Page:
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It's Incorrect to Say Japan Has Been Sidelined in Korean Peninsula Issues





I had a déjà vu recently while reading a Reuters report from Tokyo regarding current issues relevant to North Korea. The article quoted Taku Yamasaki—a former vice president of the ruling Liberal Democratic Party well-known for his long-standing conciliatory attitude towards North Korea—as saying in a May 15 lecture, “The Japan-U.S. collaboration could be put into disarray if Japan should become bogged down in the issue of abductions.”


By abductions, of course, he meant the abduction of Japanese citizens by North Korean agents acting on Japanese soil under orders of the North Korean regime in the 1970s and the 1980s.


Back in 2007, Yamasaki came out with a view skeptical of the first Abe administration’s policy of withholding energy assistance to North Korea if there were no demonstrated progress towards resolving the abduction issue. Stressing that there had been a turnabout in the United States’ policy towards North Korea, Yamasaki at that time was keen to note Japan was on the verge of “missing the bus.”



Last March 28, Kiyomi Tsujimoto, the chairperson of the Diet affairs committee of the opposition Constitutional Democratic Party of Japan, was cited as saying something similar at a party meeting.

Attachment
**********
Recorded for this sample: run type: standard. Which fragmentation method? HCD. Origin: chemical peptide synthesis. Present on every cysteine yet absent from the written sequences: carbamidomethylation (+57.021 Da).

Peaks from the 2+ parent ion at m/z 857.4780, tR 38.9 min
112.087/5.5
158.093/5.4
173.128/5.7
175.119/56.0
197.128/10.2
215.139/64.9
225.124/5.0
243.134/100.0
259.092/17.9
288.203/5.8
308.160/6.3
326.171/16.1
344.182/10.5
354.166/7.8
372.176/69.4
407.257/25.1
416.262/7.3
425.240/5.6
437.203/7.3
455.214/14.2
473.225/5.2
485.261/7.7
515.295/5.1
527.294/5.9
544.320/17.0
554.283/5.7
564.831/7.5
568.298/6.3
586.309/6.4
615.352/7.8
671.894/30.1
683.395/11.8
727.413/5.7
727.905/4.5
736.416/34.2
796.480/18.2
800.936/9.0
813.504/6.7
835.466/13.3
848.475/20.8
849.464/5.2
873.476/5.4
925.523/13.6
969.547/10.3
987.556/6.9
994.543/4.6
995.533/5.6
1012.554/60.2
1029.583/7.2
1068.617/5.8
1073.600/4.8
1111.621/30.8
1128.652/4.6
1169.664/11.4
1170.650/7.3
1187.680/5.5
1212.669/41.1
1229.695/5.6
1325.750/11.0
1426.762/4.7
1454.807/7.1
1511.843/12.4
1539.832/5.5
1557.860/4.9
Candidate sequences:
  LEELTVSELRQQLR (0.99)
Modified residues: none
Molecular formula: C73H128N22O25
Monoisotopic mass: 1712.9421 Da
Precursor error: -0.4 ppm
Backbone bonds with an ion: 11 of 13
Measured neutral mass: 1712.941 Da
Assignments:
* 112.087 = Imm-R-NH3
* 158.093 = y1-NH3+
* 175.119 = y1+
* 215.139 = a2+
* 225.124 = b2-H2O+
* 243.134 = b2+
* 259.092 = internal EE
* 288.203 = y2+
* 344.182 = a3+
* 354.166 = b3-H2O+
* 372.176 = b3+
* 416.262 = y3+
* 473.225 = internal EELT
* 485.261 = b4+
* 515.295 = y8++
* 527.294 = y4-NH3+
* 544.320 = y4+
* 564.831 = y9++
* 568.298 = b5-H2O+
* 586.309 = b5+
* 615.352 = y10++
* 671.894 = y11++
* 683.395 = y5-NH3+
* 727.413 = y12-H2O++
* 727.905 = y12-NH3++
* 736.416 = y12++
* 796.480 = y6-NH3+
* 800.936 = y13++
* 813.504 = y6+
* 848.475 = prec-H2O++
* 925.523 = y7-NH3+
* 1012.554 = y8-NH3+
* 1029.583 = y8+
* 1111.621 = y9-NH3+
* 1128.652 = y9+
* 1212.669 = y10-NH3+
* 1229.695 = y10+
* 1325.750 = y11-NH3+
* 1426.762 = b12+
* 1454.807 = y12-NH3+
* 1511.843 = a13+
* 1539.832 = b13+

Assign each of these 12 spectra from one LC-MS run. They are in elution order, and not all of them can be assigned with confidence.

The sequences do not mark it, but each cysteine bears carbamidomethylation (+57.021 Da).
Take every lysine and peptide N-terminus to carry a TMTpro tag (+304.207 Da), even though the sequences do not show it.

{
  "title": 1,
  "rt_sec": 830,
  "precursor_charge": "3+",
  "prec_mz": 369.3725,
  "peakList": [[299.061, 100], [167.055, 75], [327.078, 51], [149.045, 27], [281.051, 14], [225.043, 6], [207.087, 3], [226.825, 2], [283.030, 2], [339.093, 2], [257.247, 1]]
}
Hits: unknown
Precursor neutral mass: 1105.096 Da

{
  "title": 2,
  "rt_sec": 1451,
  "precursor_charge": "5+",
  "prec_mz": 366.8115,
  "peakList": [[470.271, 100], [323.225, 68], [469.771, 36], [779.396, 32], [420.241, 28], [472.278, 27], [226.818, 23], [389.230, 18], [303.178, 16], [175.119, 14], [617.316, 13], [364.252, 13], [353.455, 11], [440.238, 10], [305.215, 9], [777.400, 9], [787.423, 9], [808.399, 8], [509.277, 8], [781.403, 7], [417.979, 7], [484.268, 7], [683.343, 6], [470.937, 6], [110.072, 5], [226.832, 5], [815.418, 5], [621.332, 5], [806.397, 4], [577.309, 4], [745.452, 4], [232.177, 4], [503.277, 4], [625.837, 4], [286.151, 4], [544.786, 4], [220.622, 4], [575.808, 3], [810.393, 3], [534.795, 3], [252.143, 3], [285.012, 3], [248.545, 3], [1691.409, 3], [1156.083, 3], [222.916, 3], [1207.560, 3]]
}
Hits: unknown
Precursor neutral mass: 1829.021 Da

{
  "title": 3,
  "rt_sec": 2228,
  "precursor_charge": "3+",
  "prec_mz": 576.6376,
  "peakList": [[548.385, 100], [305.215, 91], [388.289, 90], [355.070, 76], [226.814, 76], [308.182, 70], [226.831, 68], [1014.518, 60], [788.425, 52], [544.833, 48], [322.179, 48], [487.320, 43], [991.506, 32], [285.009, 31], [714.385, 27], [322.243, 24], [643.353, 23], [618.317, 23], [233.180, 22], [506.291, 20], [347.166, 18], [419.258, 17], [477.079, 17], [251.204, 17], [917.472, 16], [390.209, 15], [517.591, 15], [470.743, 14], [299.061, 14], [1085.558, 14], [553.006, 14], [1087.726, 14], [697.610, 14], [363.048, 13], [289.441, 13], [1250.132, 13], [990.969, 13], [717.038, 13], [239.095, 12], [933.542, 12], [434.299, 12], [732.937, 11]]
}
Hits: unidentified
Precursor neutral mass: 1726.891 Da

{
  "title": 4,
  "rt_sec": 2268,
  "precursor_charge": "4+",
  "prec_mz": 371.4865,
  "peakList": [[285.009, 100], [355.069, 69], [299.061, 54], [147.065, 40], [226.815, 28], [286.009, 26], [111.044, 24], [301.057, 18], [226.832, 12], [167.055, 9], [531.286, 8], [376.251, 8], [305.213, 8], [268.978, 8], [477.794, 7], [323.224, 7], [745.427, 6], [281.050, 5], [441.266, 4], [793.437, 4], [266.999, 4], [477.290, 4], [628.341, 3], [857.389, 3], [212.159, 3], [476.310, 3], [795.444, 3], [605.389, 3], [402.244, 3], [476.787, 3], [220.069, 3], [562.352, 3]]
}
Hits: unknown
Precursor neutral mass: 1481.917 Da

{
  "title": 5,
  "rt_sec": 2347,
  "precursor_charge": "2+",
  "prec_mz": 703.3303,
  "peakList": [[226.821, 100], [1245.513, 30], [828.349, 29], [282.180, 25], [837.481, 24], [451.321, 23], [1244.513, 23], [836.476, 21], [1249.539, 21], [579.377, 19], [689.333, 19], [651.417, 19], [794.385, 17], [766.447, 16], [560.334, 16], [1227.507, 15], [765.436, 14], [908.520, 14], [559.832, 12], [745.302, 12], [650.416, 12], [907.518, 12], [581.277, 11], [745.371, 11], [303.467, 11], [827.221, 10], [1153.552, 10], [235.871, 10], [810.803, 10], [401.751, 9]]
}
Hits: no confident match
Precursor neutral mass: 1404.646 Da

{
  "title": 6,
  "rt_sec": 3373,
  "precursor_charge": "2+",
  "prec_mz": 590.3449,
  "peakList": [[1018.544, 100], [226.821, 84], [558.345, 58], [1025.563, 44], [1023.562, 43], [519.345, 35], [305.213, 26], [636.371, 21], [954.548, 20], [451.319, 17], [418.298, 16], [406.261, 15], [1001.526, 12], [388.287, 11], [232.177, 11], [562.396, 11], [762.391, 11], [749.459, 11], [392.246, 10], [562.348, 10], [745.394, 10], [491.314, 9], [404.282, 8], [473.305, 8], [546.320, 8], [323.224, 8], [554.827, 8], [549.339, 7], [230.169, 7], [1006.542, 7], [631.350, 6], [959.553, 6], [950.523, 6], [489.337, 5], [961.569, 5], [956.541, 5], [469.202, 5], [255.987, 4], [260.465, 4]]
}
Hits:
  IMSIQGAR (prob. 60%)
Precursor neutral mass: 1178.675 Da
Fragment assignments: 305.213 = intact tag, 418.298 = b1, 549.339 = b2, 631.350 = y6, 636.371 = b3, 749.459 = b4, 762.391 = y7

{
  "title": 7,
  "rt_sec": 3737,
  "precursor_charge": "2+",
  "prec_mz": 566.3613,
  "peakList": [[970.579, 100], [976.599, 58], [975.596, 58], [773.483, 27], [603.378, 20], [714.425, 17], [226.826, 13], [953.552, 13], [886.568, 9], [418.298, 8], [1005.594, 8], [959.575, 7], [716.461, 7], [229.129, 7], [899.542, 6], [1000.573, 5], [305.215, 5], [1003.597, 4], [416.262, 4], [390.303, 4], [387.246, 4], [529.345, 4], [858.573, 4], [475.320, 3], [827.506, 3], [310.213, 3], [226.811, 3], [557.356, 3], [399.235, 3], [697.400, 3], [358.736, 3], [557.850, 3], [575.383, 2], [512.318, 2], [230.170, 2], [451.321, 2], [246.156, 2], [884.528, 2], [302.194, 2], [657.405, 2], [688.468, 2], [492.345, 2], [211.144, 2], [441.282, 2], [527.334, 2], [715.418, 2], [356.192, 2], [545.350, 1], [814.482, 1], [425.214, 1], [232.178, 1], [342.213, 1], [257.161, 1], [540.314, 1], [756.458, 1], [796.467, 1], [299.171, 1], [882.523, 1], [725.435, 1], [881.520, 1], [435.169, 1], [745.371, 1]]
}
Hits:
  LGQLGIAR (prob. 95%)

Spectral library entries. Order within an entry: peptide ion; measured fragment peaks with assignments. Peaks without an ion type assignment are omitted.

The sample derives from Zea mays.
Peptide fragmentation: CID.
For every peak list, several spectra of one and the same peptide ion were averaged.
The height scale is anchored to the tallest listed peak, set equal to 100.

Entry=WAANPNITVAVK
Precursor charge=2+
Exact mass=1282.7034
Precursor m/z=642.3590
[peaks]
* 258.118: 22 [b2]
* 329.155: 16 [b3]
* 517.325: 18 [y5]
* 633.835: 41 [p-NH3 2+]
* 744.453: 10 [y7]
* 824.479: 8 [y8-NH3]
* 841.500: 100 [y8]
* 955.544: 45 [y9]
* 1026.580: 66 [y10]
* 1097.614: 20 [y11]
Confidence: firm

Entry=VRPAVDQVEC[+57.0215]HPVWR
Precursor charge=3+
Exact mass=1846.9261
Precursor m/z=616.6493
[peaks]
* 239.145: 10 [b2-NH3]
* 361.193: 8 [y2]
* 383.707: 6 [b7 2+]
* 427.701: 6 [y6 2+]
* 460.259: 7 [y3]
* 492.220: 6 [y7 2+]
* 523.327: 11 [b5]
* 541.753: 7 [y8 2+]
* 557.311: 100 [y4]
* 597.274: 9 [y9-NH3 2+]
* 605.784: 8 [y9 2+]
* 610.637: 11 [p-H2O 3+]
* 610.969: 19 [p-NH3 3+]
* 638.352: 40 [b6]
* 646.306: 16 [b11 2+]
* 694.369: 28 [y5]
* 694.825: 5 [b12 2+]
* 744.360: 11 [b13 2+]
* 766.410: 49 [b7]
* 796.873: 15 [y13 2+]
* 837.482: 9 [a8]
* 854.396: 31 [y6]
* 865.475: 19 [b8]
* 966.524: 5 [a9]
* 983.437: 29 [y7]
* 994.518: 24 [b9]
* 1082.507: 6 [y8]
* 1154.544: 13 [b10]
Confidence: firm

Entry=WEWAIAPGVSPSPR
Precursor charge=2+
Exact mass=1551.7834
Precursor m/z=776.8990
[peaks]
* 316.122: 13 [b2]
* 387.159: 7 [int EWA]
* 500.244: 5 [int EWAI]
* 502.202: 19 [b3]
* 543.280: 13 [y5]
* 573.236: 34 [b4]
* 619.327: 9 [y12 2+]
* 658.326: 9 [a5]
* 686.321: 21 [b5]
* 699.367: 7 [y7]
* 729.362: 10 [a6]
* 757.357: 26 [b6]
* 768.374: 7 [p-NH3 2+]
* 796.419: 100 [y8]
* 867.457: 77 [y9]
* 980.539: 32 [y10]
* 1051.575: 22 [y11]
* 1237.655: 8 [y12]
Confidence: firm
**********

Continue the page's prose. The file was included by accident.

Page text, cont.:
She said: “Although diplomatic dynamics are about to move rapidly towards a major rapprochement [on the Korean Peninsula], the Prime Minister has been solely ‘left out of the loop,’ so that we cannot help but be concerned that the Japanese government may have been marginalized [in the round of North Korea diplomacy at that time].”


It seems that every time something occurs regarding the problems caused by North Korea, there comes a lineup of figures, such as Yamasaki and Tsujimoto, making it a point to broach such narratives as Japan “is about to miss the bus” and “is solely being left behind.” It seems, in their eyes, Japan looks as if it is running about in confusion due to a complete lack of initiative.


Abe: U.S.-North Korea Summit Shouldn’t Be in Panmunjom



What, then, stands as a matter of fact? The reality is Pyongyang has switched its course on seeking dialogue as a result of Japan’s initiative to call for “maximum pressure” on North Korea, and which international community, including the United States, had carried out. That approach led to an international containment network against North Korea based on the U.N. Security Council’s strict Pyongyang sanctions resolutions.


“There can be no room for using any language intended to characterize Japan as internationally ‘marginalized.’ In an array of talks with U.S. President Donald Trump, Prime Minister [Shinzo] Abe has instead taken the initiative in proposing what approach should be taken to deal with the North Korea’s problems, and President Trump has responded in the affirmative,” said a senior official of Japan’s Foreign Ministry, exasperated.